Understanding the Costs of a Healthcare Data Breach

Sep 2012
28

Understanding the Costs of a Healthcare Data Breach

Posted by Zaid Rasid
 

Continuing in our series on Medical Breaches, in this post we'll take a look at some of the costs and penalties associated with a breach.

HealthcareBut before we jump into costs let's gain a better understanding of the regulations that are currently in place that affect the Healthcare industry. First, all providers, health insurance plans and employers in the health care industry must comply with specific standards that are found in the Health Insurance Portability and Accountability Act (HIPAA). Following this legislation, in 2009 the US government enacted the Health Information Technology for Economic And Clinical Health Act (HITECH Act). Many of the provisions found in this act are enforced by the US Department of Health and Human Services. The HITECH Act is considered legislation that was created to stimulate the adoption of electronic health care records (EHR) and supporting technology in the US. Because this act anticipates an influx of electronic health care data it also widens the scope of privacy and security protections under HIPAA; with this, comes additional legal liabilities for non-compliance and additional enforcement policies.

Also, we must have a clear definition of what is meant by a breach. According to the HIPAA Breach Notification Rule a breach is defined as follows:

A breach is, generally, an impermissible use or disclosure under the Privacy Rule that compromises the security or privacy of the protected health information such that the use or disclosure poses a significant risk of financial, reputational, or other harm to the affected individual.

Prior to any incurred costs or fines, if a covered entity is found guilty of a breach a number of notices must go out which include the following: a notice to all individuals affected by the breach, a notice to the media for breaches affecting more than 500 people, and a notice to the Secretary of Health. Once all notices have been sent out, you can expect a visit by federal investigators and auditors who will determine the level of care you facilitated in protecting Personal Healthcare Information (PHI).

This is where the HITECH Act comes into play and in particular Section 13410(d) of the act dictates the specific costs and penalties of a breach. The penalties are classified in four tiers and are described as follows:

Tier 1: In this case, the violator did not know they were causing a breach and have exercised reasonable diligence to have not known. The fine for this violation is a minimum of $100+ for each patient record that was violated not exceeding a total of $25,000 for the calendar year and no more than $50,000 per violation and not to exceed $1.5M for all identical violations in a calendar year.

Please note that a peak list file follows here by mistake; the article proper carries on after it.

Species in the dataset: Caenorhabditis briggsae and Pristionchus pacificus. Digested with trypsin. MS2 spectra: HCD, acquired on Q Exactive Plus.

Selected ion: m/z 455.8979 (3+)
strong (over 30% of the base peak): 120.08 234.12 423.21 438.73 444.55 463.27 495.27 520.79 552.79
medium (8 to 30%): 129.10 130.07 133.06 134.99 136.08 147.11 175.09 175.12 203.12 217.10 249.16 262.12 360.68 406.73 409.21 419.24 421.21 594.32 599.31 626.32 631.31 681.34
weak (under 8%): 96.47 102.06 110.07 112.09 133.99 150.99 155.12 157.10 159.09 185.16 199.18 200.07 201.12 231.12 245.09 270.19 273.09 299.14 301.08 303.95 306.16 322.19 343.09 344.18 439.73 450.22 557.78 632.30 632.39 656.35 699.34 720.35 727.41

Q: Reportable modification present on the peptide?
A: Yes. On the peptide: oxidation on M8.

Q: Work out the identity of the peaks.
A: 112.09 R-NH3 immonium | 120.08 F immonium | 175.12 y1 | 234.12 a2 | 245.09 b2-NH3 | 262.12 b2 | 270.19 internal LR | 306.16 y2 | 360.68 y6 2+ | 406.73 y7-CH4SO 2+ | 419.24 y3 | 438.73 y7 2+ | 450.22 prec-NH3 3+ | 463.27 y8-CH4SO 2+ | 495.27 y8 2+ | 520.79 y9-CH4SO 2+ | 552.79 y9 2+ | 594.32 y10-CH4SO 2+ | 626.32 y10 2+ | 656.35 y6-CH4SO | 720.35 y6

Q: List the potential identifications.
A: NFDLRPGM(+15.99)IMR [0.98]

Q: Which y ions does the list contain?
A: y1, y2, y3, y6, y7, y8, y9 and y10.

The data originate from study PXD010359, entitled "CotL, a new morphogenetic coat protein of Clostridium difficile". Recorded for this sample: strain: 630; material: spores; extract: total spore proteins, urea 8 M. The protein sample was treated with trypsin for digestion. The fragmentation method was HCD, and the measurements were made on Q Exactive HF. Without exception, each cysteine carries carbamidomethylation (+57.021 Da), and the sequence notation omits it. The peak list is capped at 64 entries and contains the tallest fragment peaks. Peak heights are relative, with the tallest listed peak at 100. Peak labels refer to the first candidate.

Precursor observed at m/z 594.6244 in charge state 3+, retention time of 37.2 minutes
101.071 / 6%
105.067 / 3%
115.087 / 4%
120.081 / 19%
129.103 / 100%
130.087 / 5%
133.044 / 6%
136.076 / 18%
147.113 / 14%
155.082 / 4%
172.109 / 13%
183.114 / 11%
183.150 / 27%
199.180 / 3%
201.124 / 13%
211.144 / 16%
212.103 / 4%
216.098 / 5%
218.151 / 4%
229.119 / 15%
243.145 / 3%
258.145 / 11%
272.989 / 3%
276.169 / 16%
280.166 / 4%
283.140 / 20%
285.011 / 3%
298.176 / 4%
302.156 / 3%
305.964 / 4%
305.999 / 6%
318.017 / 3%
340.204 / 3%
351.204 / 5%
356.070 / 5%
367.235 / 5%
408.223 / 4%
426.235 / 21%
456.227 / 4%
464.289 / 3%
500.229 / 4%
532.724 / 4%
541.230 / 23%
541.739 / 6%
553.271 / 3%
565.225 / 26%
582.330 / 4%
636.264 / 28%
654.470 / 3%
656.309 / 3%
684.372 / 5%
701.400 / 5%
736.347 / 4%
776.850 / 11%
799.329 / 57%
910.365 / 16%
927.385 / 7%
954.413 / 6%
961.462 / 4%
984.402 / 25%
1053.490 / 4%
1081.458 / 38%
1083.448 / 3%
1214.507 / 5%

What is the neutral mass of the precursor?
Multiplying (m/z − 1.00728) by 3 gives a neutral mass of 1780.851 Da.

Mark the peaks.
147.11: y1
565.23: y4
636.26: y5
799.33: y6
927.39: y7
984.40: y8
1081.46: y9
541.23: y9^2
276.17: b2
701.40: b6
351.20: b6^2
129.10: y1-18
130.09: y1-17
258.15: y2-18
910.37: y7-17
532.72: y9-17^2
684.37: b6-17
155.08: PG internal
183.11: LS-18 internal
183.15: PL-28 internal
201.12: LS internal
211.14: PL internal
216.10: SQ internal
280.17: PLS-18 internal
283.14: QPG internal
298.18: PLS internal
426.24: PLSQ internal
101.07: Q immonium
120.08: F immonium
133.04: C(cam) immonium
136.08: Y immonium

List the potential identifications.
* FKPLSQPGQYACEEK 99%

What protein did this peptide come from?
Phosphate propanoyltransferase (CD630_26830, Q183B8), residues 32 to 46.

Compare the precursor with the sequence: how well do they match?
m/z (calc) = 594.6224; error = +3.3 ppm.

Tier 2: In this case, the violation was due to a reasonable cause and not willful neglect. The fine for this violation is a minimum of $1000+ for each patient record that was violated not exceeding a total of $100,000 for the calendar year and no more than $50,000 per violation and not to exceed $1.5M for all identical violations in a calendar year.

Tier 3: In this tier, the violation was due to willful neglect. If the violation is corrected the fine is a minimum of $10,000+ for each patient record that was violated not exceeding a total of $250,000 for the calendar year and no more than $50,000 per violation and not to exceed $1.5M for all identical violations in a calendar year. In the case it is not corrected, the fine is $50,000+ per violation and not to exceed $1.5M for all identical violations in a calendar year.

If the above fines and provisions aren't enough to catch your attention the HHS.gov site lists case examples and resolution agreements of well established providers who have breached PHI data. Some examples include: Massachusetts Provider settling for $1.5M, Alaska DHSS settling for $1.7M, BCBST settling for $1.5M and more. Not to mention, the infamous HHS Wall of Shame, a public website that lists all Healthcare practitioners who have been found guilty of a significant violation.

The above may seem overwhelming and even intimidating. With the current HITECH Act and HIPAA compliance requirements, it can seem almost futile for health care practitioners to avoid incurring these types of costs.   Having to settle a data breach can not only hurt your brand reputation but it can hurt your wallet and encompass a lot of your time. Fortunately, there are preventive measures that are available to help secure PHI data.  One of these measures is ensuring that you have a comprehensive data backup and recovery system.

So instead of living in fear of the repercussions of the HITECH ACT or continuously trying to understand the provisions of HIPAA, take steps now to ensure your patient health information is protected. The technology exists and if you need some help, Asigra is more than happy to assist you in finding a solution that fits your needs. Contact us and we'll put you in touch with an Asigra cloud backup service provider who can work with you to design a cloud backup strategy that's right for you.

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